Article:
During the Civil War, Jay Cooke sold about $1.3B in small denomination bonds to average citizens. Total union expenditures were about $3.3B. So Jay Cooke's successful bond program was a huge contribution to the Union's victory. In contrast, the Confederacy had very little success selling their bonds.

It's my understanding that during WWI, Germany was essentially frozen out of the international bond market, thus making their war financing very difficult.

War time financing gets very little exposure in the history books.
I agree, understanding war financing is at least as important as understanding the the other historical aspects

Shayne Cook writes:

Art:

I wouldn't disagree that accounting may be an important element of a solid liberal education.

But I would construct and teach the course[s] with an emphasis on what accounting doesn't do, can't do, and the inherent distortions in accounting, as well as what it does and how it is done.

For example, accountancy is severely limited by its Objectivity Principle. The not-so-recent "mark to market" debacle was an example of an Objectivity Principle violation. Worse, it is the Objectivity Principle that precludes the accounting discipline of even considering the existence of the phenomena economists (and economics) refer to as Consumer Surplus. Balance sheets, income statements, and statements of cash flows are wonderful things. Consumer surplus is better.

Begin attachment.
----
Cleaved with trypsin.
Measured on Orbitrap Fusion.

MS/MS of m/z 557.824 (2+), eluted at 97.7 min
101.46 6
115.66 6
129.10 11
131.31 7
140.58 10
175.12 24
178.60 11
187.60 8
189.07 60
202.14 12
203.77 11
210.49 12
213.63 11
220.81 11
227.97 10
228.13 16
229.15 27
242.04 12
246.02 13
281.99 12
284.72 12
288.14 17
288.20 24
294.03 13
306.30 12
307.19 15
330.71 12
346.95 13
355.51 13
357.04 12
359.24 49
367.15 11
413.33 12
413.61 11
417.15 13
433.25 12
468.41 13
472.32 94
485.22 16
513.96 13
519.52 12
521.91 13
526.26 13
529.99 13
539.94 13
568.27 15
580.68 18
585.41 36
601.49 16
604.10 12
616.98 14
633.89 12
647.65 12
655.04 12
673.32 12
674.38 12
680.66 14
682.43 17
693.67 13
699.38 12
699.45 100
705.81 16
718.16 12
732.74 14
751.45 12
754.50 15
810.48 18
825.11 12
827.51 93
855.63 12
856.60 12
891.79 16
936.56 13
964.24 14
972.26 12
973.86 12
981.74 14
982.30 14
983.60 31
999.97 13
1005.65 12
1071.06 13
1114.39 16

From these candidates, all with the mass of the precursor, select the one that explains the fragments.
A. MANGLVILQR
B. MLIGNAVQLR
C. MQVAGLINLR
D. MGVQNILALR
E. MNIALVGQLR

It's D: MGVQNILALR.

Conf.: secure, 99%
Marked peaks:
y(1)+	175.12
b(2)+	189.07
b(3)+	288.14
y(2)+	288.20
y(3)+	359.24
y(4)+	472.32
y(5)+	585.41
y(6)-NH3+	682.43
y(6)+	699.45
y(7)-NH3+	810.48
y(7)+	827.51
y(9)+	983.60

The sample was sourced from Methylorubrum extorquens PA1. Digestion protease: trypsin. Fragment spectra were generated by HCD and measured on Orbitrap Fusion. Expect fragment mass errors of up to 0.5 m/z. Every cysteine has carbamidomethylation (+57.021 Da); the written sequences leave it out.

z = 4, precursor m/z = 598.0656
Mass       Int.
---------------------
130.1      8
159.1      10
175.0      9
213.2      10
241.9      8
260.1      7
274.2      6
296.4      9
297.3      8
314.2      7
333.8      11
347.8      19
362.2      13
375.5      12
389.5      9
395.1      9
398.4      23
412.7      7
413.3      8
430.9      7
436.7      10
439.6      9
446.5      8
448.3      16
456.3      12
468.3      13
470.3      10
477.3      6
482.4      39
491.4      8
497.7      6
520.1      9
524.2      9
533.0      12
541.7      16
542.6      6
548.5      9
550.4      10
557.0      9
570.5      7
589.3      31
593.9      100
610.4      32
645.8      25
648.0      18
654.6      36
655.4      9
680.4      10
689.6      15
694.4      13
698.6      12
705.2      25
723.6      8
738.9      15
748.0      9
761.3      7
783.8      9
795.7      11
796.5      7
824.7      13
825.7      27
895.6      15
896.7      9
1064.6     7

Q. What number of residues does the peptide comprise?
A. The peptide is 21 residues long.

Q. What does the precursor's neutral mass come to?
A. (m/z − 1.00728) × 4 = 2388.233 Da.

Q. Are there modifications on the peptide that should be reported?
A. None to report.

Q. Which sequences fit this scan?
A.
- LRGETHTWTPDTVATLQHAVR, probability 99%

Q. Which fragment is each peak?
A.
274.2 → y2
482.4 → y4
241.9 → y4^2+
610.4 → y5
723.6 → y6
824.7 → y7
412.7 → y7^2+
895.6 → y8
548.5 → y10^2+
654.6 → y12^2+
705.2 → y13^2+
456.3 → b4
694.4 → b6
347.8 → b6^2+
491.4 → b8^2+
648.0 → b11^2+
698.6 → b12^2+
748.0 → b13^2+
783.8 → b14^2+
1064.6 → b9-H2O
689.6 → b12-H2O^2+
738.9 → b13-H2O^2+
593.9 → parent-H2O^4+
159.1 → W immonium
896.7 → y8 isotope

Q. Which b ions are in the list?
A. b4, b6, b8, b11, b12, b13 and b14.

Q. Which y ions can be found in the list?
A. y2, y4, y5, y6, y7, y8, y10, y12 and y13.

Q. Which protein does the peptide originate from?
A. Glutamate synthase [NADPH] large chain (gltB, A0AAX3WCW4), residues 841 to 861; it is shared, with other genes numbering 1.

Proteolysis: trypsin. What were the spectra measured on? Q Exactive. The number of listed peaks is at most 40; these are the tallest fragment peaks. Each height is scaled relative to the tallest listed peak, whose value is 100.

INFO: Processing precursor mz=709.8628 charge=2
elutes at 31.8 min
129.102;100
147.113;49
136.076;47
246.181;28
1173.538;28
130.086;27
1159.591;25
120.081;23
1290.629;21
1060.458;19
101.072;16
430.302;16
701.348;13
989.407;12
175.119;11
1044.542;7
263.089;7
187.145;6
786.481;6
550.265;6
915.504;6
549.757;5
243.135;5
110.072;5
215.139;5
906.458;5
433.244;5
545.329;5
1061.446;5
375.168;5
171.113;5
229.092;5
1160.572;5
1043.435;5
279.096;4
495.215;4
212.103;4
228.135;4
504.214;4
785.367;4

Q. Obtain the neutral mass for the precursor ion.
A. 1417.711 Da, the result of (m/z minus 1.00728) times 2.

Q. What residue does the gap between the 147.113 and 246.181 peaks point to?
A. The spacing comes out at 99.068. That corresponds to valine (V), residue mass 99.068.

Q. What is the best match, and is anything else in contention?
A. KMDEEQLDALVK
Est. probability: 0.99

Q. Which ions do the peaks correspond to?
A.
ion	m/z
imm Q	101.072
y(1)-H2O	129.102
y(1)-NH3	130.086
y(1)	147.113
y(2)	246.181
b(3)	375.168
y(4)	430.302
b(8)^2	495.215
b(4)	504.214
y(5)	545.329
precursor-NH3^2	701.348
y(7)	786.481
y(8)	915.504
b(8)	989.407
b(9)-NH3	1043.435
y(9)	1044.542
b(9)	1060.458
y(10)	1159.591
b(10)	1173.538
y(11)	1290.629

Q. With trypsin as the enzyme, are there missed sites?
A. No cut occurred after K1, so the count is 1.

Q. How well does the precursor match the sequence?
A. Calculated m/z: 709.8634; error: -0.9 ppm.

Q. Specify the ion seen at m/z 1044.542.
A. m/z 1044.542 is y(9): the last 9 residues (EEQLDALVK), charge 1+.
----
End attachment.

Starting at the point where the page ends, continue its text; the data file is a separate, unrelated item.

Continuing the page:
Another example is conventional cost accounting. It relates to and is driven by the Objectivity Principle. But as a tool of evaluation, conventional cost accounting is highly misleading. Philip Crosby's "Quality is Free" and Eli Goldratt's "The Goal" both offer excellent explanations of why.